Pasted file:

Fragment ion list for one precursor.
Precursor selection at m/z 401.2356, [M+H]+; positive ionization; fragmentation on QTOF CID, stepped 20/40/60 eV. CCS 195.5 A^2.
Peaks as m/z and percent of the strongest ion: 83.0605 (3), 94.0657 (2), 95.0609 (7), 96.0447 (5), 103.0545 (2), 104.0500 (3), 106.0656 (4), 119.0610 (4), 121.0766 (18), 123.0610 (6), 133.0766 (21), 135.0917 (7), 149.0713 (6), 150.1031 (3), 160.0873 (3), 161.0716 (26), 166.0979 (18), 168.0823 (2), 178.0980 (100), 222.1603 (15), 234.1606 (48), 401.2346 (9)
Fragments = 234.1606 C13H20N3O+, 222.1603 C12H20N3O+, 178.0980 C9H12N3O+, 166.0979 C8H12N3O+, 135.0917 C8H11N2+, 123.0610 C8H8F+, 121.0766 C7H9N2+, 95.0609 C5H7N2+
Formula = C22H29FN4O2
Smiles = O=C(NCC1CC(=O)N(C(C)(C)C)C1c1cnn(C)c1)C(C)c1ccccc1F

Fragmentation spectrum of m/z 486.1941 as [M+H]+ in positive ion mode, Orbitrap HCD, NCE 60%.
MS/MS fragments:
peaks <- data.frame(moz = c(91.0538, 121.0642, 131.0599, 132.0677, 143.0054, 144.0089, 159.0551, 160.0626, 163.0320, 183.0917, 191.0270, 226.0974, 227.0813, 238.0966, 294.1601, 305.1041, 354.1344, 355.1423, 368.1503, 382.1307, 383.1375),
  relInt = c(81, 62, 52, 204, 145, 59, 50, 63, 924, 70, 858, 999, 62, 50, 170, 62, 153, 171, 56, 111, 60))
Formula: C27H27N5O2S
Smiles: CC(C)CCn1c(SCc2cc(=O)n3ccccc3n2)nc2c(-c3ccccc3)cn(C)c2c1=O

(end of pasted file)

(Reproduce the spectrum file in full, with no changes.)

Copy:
Fragment ion list for one precursor.
Precursor selection at m/z 401.2356, [M+H]+; positive ionization; fragmentation on QTOF CID, stepped 20/40/60 eV. CCS 195.5 A^2.
Peaks as m/z and percent of the strongest ion: 83.0605 (3), 94.0657 (2), 95.0609 (7), 96.0447 (5), 103.0545 (2), 104.0500 (3), 106.0656 (4), 119.0610 (4), 121.0766 (18), 123.0610 (6), 133.0766 (21), 135.0917 (7), 149.0713 (6), 150.1031 (3), 160.0873 (3), 161.0716 (26), 166.0979 (18), 168.0823 (2), 178.0980 (100), 222.1603 (15), 234.1606 (48), 401.2346 (9)
Fragments = 234.1606 C13H20N3O+, 222.1603 C12H20N3O+, 178.0980 C9H12N3O+, 166.0979 C8H12N3O+, 135.0917 C8H11N2+, 123.0610 C8H8F+, 121.0766 C7H9N2+, 95.0609 C5H7N2+
Formula = C22H29FN4O2
Smiles = O=C(NCC1CC(=O)N(C(C)(C)C)C1c1cnn(C)c1)C(C)c1ccccc1F

Fragmentation spectrum of m/z 486.1941 as [M+H]+ in positive ion mode, Orbitrap HCD, NCE 60%.
MS/MS fragments:
peaks <- data.frame(moz = c(91.0538, 121.0642, 131.0599, 132.0677, 143.0054, 144.0089, 159.0551, 160.0626, 163.0320, 183.0917, 191.0270, 226.0974, 227.0813, 238.0966, 294.1601, 305.1041, 354.1344, 355.1423, 368.1503, 382.1307, 383.1375),
  relInt = c(81, 62, 52, 204, 145, 59, 50, 63, 924, 70, 858, 999, 62, 50, 170, 62, 153, 171, 56, 111, 60))
Formula: C27H27N5O2S
Smiles: CC(C)CCn1c(SCc2cc(=O)n3ccccc3n2)nc2c(-c3ccccc3)cn(C)c2c1=O